ACC, Boston College Eagles, Georgia Tech Yellow Jackets, Clemson Tigers, Duke Blue Devils, Florida State Seminoles, Maryland Terrapins, Miami Hurricanes, North Carolina State Wolfpack, North Carolina Tar Heels, Virginia Cavaliers, Virginia Tech Hokies, Wake Forest Demon Deacons, Demetrius Hartsfield, Jordan Futch, Adrian Moten, Kendall Smith, Zach Brown, Gelo Orange, Nate Irving, Steve Greer, Alex Wujciak, Steven Sylvester, Barquell Rivers, Tariq Edwards, Sean Spence, Malcolm Munroe, Nigel Bradham, Bruce Taylor, Dwayne Maddox, Mark Herzlich, C.J. Holton, Will Thompson, Tristan Dorty, Luke Kuechly, Kevin Reddick, Christian Jones, Ausar Walcott, Audie Cole, Chase Williams, Jeron Gouveia-Winslow, Joey Ehrmann, Julian Burnett, David Mackall, Jack Tyler, Terrell Manning, Kelby Brown, Tyree Glover, Mister Alexander, Herman Davidson, Telvin Smith, Quandon Christian, Tony Steward, Kevin Rojas, Corico Hawkins, Darin Drakeford, Dominique Patterson, Daniel Drummond, Riley Haynes, Kevin Pierre-Louis, 2011 ACC position rankings, 2011 ACC summer position rankings, Justin Jackson, Adam Taliaferro, Albert Rocker, Alonzo Tweedy, Bradley Johnson, Brandon Watts, Colby Jackson, Conner McCartin, Darius Lipford, Ebele Okakpu, Fabby Desir, Isiah Ross, Jeremy Attaochu, Jonathan Willard, Kelvin Cain, Kyle Wisber, LaRoy Reynolds, LoVante Battle, Mike Olsen, Nick Clancy, Quayshawn Nealey, Ramon Buchanon, Scott Betros, Shayon Green, Steele Divitto, Stephone Anthony, Sterling Lucas, Telvion Clark, Tucker Windle, Tyrone Cornelius, Vince Williams

MIAMI -- There are no lineup changes for Virginia Tech, other than the ones you already know about -- Darren Evans starting at tailback, and former walk-on Jack Tyler will get his first start at mike linebacker with Bruce Taylor sliding over to the backer spot.

It will be an unusual rotation at linebacker, as Taylor started all 13 games this year at the mike spot and will replace Lyndell Gibson, who started all 13 games at the backer spot, but was injured in the ACC championship game. Tariq Edwards will play backer as well, allowing Taylor to move back to the mike spot during the game. Taylor had said earlier this week he couldn't ever remember another time he had played two positions, but he was eager to try it.

Stanford had no lineup changes, but offensive guard James McGillicuddy, who likes to switch jerseys to keep things interesting, could be wearing No. 11 Monday night. Just look for the 307-pound guy moving around back there.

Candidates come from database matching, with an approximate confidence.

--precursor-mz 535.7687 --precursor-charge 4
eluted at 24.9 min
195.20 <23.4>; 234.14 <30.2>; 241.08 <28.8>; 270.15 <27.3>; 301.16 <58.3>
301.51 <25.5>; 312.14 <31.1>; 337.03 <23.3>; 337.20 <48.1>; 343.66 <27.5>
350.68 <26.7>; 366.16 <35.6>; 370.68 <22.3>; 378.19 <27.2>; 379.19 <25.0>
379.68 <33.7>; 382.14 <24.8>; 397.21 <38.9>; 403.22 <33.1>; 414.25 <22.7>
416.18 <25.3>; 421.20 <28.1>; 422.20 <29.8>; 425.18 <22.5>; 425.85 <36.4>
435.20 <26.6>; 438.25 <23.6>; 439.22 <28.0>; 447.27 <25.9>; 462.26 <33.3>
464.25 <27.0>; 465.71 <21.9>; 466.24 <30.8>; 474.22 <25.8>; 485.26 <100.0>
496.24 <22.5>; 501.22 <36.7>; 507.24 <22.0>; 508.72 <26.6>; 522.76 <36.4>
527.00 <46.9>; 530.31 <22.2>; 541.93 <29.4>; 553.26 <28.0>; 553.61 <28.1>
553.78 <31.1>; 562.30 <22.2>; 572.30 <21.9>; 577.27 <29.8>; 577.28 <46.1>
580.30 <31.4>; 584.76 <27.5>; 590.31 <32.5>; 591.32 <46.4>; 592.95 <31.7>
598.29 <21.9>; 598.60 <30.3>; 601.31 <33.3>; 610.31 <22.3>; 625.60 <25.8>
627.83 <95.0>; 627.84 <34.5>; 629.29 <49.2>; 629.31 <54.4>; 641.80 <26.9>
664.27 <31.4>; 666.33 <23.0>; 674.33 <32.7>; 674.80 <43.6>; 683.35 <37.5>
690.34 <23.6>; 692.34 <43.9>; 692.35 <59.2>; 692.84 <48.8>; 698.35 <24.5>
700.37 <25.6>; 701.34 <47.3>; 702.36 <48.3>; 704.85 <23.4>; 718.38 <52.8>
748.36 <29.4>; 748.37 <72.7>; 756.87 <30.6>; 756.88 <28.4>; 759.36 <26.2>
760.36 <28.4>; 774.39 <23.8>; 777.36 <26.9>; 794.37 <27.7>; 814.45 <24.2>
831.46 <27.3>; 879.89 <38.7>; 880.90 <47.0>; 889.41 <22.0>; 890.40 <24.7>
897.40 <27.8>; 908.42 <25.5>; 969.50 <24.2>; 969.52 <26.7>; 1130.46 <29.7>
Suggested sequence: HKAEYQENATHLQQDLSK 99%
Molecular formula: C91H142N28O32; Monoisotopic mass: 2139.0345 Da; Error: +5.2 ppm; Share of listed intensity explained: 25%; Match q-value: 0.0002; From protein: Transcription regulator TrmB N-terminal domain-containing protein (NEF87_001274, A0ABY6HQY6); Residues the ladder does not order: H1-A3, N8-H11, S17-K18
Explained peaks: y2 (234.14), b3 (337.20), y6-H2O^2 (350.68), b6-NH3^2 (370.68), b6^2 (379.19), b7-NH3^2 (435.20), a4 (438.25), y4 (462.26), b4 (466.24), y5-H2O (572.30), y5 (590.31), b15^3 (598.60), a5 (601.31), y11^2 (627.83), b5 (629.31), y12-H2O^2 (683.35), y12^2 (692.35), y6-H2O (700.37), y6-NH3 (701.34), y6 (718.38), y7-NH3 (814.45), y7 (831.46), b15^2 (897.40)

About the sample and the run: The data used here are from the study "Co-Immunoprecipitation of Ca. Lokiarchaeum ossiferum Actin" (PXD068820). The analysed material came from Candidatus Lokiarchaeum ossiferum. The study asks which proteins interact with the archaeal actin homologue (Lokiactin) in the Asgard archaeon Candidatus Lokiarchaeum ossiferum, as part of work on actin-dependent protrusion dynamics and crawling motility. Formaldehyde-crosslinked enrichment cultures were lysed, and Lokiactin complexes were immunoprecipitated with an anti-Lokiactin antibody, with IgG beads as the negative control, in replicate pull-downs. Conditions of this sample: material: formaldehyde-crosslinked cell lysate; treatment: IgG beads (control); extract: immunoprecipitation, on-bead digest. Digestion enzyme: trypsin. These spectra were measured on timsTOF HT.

FT. LAUDERDALE, Fla. -- Before he was injured, Virginia Tech linebacker Barquell Rivers gave his teammate Bruce Taylor some friendly advice.

He told Taylor to learn his position “in case something happens.”

Some things happened.

First, Rivers suffered a torn quad and missed the entire regular season. Then, in the ACC championship game, starter Lyndell Gibson was sidelined with a season-ending shoulder injury, and Taylor was injured, forcing redshirt freshmen Jack Tyler and Tariq Edwards into integral roles. They could continue to be impact players against Stanford in the Discover Orange Bowl. This week’s practices are likely to determine the Hokies’ starting lineup and rotation, which is currently unsettled.

The good news is that Taylor is healthy enough to play two positions, both “backer” and middle linebacker.

“It’s the first time I’ve done anything like that before, but Coach [Bud] Foster was telling me a few years back he had some guys who played both positions,” Taylor said. “He knows what he’s doing. He’s a great coach. I know we’ll be fine.”

Part of that is because Taylor took Rivers’ advice and kept up with the backer position during the year. He said he knows it now “except for a few little things.” Taylor said Rivers will play, but this week will determine how much. Edwards is listed as a starter on the two-deep depth chart against Stanford.

“If I have to come in as a backup, that will be fine as well,” he said. “We’re all prepared.

Tyler agreed, and said that his time in the ACC championship game did wonders for the confidence of those around him.

“It didn’t just help mine, I think it helped some of the players and coaches have more confidence in me,” he said. “I knew my abilities going in, but I think some coaches and players alongside of me, they might not have had as much confidence as they do now. I think it was more for them.”

Regardless of who lines up against Stanford, all of them said they’ll be prepared.

“It’s a little rambunctious right now, but Coach Foster, he knows what we’re doing. We all have our roles. We all know what we’re game planning for. We know game time is not going to be a big cluster. We’re going to know what we’re doing and be prepared to go out and win.”

Video: Virginia Tech's Jack Tyler

December, 29, 2010
12/29/10
3:31
PM ET


Heather Dinich talks with Virginia Tech linebacker Jack Tyler about facing Stanford.
You couldn't ask for much more from the Hokies right now, considering they'll enter the Discover Orange Bowl on an 11-game winning streak after having gone undefeated in ACC play. They're one of the best teams in the country since their 0-2 start, but there's one position that's a little unsettled heading into the matchup against Stanford.

Who's going to have to step up?

The linebackers. With starter Lyndell Gibson out with a fractured shoulder blade, Tariq Edwards is likely the next man up. He has 21 tackles, one interception, one forced fumble and one fumble recovery this year. There could be a rotation at linebacker, though, with Bruce Taylor and Jack Tyler, who has 20 tackles, including five for loss this year. Taylor could be playing two positions, as he is listed as the starter at mike but also the backup to Edwards. Edwards and Tyler, both redshirt freshmen, will see increased playing time against an offense that ranks No. 8 in the country with 40.33 points per game.